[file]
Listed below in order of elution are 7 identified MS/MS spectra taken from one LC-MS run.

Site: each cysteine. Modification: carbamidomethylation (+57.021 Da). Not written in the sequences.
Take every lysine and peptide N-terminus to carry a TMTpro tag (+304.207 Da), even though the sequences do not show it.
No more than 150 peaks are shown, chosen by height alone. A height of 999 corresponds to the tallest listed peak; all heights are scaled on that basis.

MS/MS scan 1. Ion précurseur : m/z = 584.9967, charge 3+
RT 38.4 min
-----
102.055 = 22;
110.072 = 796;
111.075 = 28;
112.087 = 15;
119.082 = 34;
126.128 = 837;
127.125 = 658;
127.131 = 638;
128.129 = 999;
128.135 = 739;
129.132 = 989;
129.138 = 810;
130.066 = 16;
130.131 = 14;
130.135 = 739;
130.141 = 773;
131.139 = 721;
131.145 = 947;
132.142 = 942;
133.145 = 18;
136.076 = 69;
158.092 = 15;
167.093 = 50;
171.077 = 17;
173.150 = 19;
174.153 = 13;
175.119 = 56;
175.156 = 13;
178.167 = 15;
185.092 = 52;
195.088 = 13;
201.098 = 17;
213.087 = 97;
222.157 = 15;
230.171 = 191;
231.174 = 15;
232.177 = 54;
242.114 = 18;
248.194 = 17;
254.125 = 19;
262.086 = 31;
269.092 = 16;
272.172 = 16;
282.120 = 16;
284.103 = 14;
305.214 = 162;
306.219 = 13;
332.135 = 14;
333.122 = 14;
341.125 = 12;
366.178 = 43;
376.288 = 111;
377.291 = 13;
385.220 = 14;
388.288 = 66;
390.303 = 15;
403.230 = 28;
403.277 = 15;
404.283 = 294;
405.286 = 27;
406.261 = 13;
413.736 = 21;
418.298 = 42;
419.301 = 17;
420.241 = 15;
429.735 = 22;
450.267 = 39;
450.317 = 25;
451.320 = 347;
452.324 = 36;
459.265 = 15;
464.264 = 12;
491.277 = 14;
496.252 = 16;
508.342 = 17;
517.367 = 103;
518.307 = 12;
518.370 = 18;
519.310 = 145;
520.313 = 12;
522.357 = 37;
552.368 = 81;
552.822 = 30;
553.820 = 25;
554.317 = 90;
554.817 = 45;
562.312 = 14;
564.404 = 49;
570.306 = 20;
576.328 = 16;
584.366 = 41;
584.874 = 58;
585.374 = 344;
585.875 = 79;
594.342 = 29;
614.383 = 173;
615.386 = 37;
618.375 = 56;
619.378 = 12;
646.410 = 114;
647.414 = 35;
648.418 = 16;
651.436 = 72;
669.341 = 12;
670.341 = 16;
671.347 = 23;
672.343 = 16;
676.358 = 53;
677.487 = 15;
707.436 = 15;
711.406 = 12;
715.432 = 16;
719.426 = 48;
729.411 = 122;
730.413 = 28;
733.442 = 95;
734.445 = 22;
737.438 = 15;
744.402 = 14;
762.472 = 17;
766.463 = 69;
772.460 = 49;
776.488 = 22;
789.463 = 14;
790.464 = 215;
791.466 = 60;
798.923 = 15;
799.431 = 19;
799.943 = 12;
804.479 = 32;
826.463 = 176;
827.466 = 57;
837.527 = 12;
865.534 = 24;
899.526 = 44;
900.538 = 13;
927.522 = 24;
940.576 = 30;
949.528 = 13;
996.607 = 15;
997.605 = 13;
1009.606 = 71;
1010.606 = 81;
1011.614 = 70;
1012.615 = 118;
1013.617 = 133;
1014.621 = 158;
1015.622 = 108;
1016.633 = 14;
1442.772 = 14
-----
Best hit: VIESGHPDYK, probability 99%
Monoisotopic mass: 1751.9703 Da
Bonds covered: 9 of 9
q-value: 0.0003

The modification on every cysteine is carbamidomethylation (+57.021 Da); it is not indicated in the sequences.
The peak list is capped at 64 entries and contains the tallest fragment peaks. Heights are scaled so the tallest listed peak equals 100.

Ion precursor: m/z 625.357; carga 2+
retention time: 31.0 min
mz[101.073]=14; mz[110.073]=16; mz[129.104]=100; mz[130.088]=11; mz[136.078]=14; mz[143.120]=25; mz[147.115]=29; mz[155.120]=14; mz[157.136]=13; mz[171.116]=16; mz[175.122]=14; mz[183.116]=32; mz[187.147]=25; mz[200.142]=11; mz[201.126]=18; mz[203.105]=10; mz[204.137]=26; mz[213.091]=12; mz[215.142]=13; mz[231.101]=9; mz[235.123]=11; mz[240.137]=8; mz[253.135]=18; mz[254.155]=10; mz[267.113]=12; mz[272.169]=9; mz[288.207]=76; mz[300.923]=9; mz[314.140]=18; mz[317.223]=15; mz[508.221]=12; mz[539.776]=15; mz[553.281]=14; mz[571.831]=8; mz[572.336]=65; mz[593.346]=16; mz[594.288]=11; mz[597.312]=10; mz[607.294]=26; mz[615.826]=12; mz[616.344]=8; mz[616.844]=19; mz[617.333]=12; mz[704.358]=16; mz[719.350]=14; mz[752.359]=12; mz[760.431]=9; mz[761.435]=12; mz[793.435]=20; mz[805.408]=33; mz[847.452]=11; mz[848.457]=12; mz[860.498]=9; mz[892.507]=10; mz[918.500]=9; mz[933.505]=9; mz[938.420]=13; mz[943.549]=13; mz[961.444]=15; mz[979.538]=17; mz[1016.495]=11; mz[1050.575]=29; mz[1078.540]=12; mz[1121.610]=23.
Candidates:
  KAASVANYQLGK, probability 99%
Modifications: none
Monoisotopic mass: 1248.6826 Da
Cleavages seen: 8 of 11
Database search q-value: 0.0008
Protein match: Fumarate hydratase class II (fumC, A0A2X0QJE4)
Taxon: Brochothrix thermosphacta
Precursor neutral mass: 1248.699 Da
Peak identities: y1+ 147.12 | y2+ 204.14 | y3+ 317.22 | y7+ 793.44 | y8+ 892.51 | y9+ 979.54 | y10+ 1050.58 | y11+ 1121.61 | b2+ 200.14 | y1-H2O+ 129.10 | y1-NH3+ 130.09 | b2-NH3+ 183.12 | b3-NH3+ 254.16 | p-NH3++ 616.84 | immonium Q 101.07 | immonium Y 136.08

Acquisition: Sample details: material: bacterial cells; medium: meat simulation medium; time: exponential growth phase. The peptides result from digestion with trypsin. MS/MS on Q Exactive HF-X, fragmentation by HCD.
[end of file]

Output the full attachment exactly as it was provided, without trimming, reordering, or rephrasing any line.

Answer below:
Listed below in order of elution are 7 identified MS/MS spectra taken from one LC-MS run.

Site: each cysteine. Modification: carbamidomethylation (+57.021 Da). Not written in the sequences.
Take every lysine and peptide N-terminus to carry a TMTpro tag (+304.207 Da), even though the sequences do not show it.
No more than 150 peaks are shown, chosen by height alone. A height of 999 corresponds to the tallest listed peak; all heights are scaled on that basis.

MS/MS scan 1. Ion précurseur : m/z = 584.9967, charge 3+
RT 38.4 min
-----
102.055 = 22;
110.072 = 796;
111.075 = 28;
112.087 = 15;
119.082 = 34;
126.128 = 837;
127.125 = 658;
127.131 = 638;
128.129 = 999;
128.135 = 739;
129.132 = 989;
129.138 = 810;
130.066 = 16;
130.131 = 14;
130.135 = 739;
130.141 = 773;
131.139 = 721;
131.145 = 947;
132.142 = 942;
133.145 = 18;
136.076 = 69;
158.092 = 15;
167.093 = 50;
171.077 = 17;
173.150 = 19;
174.153 = 13;
175.119 = 56;
175.156 = 13;
178.167 = 15;
185.092 = 52;
195.088 = 13;
201.098 = 17;
213.087 = 97;
222.157 = 15;
230.171 = 191;
231.174 = 15;
232.177 = 54;
242.114 = 18;
248.194 = 17;
254.125 = 19;
262.086 = 31;
269.092 = 16;
272.172 = 16;
282.120 = 16;
284.103 = 14;
305.214 = 162;
306.219 = 13;
332.135 = 14;
333.122 = 14;
341.125 = 12;
366.178 = 43;
376.288 = 111;
377.291 = 13;
385.220 = 14;
388.288 = 66;
390.303 = 15;
403.230 = 28;
403.277 = 15;
404.283 = 294;
405.286 = 27;
406.261 = 13;
413.736 = 21;
418.298 = 42;
419.301 = 17;
420.241 = 15;
429.735 = 22;
450.267 = 39;
450.317 = 25;
451.320 = 347;
452.324 = 36;
459.265 = 15;
464.264 = 12;
491.277 = 14;
496.252 = 16;
508.342 = 17;
517.367 = 103;
518.307 = 12;
518.370 = 18;
519.310 = 145;
520.313 = 12;
522.357 = 37;
552.368 = 81;
552.822 = 30;
553.820 = 25;
554.317 = 90;
554.817 = 45;
562.312 = 14;
564.404 = 49;
570.306 = 20;
576.328 = 16;
584.366 = 41;
584.874 = 58;
585.374 = 344;
585.875 = 79;
594.342 = 29;
614.383 = 173;
615.386 = 37;
618.375 = 56;
619.378 = 12;
646.410 = 114;
647.414 = 35;
648.418 = 16;
651.436 = 72;
669.341 = 12;
670.341 = 16;
671.347 = 23;
672.343 = 16;
676.358 = 53;
677.487 = 15;
707.436 = 15;
711.406 = 12;
715.432 = 16;
719.426 = 48;
729.411 = 122;
730.413 = 28;
733.442 = 95;
734.445 = 22;
737.438 = 15;
744.402 = 14;
762.472 = 17;
766.463 = 69;
772.460 = 49;
776.488 = 22;
789.463 = 14;
790.464 = 215;
791.466 = 60;
798.923 = 15;
799.431 = 19;
799.943 = 12;
804.479 = 32;
826.463 = 176;
827.466 = 57;
837.527 = 12;
865.534 = 24;
899.526 = 44;
900.538 = 13;
927.522 = 24;
940.576 = 30;
949.528 = 13;
996.607 = 15;
997.605 = 13;
1009.606 = 71;
1010.606 = 81;
1011.614 = 70;
1012.615 = 118;
1013.617 = 133;
1014.621 = 158;
1015.622 = 108;
1016.633 = 14;
1442.772 = 14
-----
Best hit: VIESGHPDYK, probability 99%
Monoisotopic mass: 1751.9703 Da
Bonds covered: 9 of 9
q-value: 0.0003

The modification on every cysteine is carbamidomethylation (+57.021 Da); it is not indicated in the sequences.
The peak list is capped at 64 entries and contains the tallest fragment peaks. Heights are scaled so the tallest listed peak equals 100.

Ion precursor: m/z 625.357; carga 2+
retention time: 31.0 min
mz[101.073]=14; mz[110.073]=16; mz[129.104]=100; mz[130.088]=11; mz[136.078]=14; mz[143.120]=25; mz[147.115]=29; mz[155.120]=14; mz[157.136]=13; mz[171.116]=16; mz[175.122]=14; mz[183.116]=32; mz[187.147]=25; mz[200.142]=11; mz[201.126]=18; mz[203.105]=10; mz[204.137]=26; mz[213.091]=12; mz[215.142]=13; mz[231.101]=9; mz[235.123]=11; mz[240.137]=8; mz[253.135]=18; mz[254.155]=10; mz[267.113]=12; mz[272.169]=9; mz[288.207]=76; mz[300.923]=9; mz[314.140]=18; mz[317.223]=15; mz[508.221]=12; mz[539.776]=15; mz[553.281]=14; mz[571.831]=8; mz[572.336]=65; mz[593.346]=16; mz[594.288]=11; mz[597.312]=10; mz[607.294]=26; mz[615.826]=12; mz[616.344]=8; mz[616.844]=19; mz[617.333]=12; mz[704.358]=16; mz[719.350]=14; mz[752.359]=12; mz[760.431]=9; mz[761.435]=12; mz[793.435]=20; mz[805.408]=33; mz[847.452]=11; mz[848.457]=12; mz[860.498]=9; mz[892.507]=10; mz[918.500]=9; mz[933.505]=9; mz[938.420]=13; mz[943.549]=13; mz[961.444]=15; mz[979.538]=17; mz[1016.495]=11; mz[1050.575]=29; mz[1078.540]=12; mz[1121.610]=23.
Candidates:
  KAASVANYQLGK, probability 99%
Modifications: none
Monoisotopic mass: 1248.6826 Da
Cleavages seen: 8 of 11
Database search q-value: 0.0008
Protein match: Fumarate hydratase class II (fumC, A0A2X0QJE4)
Taxon: Brochothrix thermosphacta
Precursor neutral mass: 1248.699 Da
Peak identities: y1+ 147.12 | y2+ 204.14 | y3+ 317.22 | y7+ 793.44 | y8+ 892.51 | y9+ 979.54 | y10+ 1050.58 | y11+ 1121.61 | b2+ 200.14 | y1-H2O+ 129.10 | y1-NH3+ 130.09 | b2-NH3+ 183.12 | b3-NH3+ 254.16 | p-NH3++ 616.84 | immonium Q 101.07 | immonium Y 136.08

Acquisition: Sample details: material: bacterial cells; medium: meat simulation medium; time: exponential growth phase. The peptides result from digestion with trypsin. MS/MS on Q Exactive HF-X, fragmentation by HCD.